Wednesday, January 30, 2008

The Central Corridor: Who is supposed to use it?

With any luck, MSP will eventually build the central corridor light rail (see details here). The basic idea is to link both downtowns with a light rail line running down University Ave. There are still lots of details to work out, funding chief among them. Also, stakeholders have not agreed on the final route through the University of Minnesota.

One thing that has troubled me about this whole venture is this: Who is supposed to benefit from this line? Who really needs to travel back and forth between the two downtowns? I guess there are probably lawyers and government folk who would benefit, but do ordinary Twin Citians need to make the trip very often?

I imagine the demographic that stands to benefit the most is commuters. Except, well, I don't quite see how the Central Corridor will help commuters all that much. Unless you live within walking distance of University Ave (between Dinkytown on the west and Rice St on the east), you'll have to take a bus and transfer to get on the light rail line itself. But wait--you're already on a bus! And buses go downtown! Hmmm. Maybe I'm not seeing something.

Monday, January 28, 2008

Metropolitan Ecosystems

Tonight, I got into a conversation with a fellow resident about (big surprise!) cities. I (as you know) have moved here to Minneapolis from Cleveland. He (the fellow resident, that is) moved here from San Diego. We talked a bit about why Minneapolis is a pretty cool city. There are, of course, a lot of advantages. Tonight, I want to write a bit about the city as a ecosystem which serves a broad and varied demographic.

A city works when it can provide enough variety of lifestyles in enough quantity to fulfill demand. Remember, there are two "enoughs" in that previous sentence: enough VARIETY, and enough QUANTITY.

Let's unpack that a bit. Take a look at Cleveland. Why is the region faltering? In many ways, the region is ideal. The suburbs are beautiful, well-maintained, with great houses and great schools. The cost of living is low, the amenities are great (visit the lake! visit the parks!), the transportation network is solid, and so on. These are all wonderful virtues of the suburban world.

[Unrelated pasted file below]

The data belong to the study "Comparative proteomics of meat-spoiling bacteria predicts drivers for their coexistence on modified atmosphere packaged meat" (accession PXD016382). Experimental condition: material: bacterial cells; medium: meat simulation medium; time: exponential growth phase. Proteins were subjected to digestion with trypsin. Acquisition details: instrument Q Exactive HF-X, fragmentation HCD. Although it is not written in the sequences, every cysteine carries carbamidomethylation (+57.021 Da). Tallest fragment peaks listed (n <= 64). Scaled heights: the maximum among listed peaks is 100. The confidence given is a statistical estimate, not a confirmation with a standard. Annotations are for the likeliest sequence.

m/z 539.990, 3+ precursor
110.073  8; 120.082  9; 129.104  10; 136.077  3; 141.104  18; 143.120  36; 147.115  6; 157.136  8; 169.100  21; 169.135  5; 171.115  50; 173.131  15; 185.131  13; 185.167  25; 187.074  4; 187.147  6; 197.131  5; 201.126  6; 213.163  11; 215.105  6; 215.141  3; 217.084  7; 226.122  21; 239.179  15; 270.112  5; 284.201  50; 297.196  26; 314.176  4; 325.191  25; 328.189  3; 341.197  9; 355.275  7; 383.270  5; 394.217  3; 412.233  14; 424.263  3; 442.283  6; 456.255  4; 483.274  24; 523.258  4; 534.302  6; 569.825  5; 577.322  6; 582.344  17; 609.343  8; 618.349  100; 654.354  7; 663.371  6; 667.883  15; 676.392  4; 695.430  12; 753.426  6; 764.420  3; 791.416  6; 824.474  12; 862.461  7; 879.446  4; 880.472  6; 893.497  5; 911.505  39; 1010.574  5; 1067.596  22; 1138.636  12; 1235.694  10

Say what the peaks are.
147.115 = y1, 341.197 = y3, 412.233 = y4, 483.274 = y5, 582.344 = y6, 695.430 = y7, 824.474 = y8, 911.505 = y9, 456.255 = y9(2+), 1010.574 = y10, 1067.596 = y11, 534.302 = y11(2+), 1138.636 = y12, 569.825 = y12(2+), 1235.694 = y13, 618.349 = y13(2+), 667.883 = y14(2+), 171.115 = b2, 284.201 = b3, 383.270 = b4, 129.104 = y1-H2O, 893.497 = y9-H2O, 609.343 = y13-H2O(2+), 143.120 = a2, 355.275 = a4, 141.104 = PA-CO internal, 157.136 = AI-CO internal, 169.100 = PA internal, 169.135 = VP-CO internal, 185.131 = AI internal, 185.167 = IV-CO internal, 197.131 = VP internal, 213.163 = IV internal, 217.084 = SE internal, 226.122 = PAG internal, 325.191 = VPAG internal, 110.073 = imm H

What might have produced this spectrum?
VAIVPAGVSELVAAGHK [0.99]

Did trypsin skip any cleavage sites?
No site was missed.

But wait.... virtues of the suburban world? Now we're hitting on something. The Cleveland region provides a high-quality "traditional" suburban lifestyle to a huge number of people. And indeed, there are hundreds of thousands of families in the region who want just that lifestyle.

There are, however, demographics who do not want that lifestyle. I am among them. I am an urbanist, and want to live in a vibrant, diverse city with a lot of economic opportunity. I flatter myself to think that I am NOT the only former Clevelander who has these priorities. As a matter of fact, I know a number of people who left Cleveland for exactly this reason.

So what is Minneapolis doing right? It is still largely a suburban region. The vast majority of my coworkers have families and live in the burbs.

But not all of them. Many people still do live in the city. The housing stock in the city itself is fantastic. The fellow resident (from San Diego) just bought a place in southwest Minneapolis, a gorgeous neighborhood. The city offers a much more urban llfestyle, plainly put. The variety, and quantity, of cultural events is simply stunning. And, I might add, the availability of mid-level professional jobs is a significant incentive to locate here (more on that in another post).

Ok, enough blind praise for the moment. I'll write more about the economic ladder later.

Wednesday, January 23, 2008

Driving Rules India-Style

In my previous article, I wrote a little bit about India and referred to the new super-cheap ($2500!) car from Tata motors. This reminded me of a rather hilarious and scary-as-hell YouTube video of traffic at an intersection in India. Please go ahead and watch it. It's intense.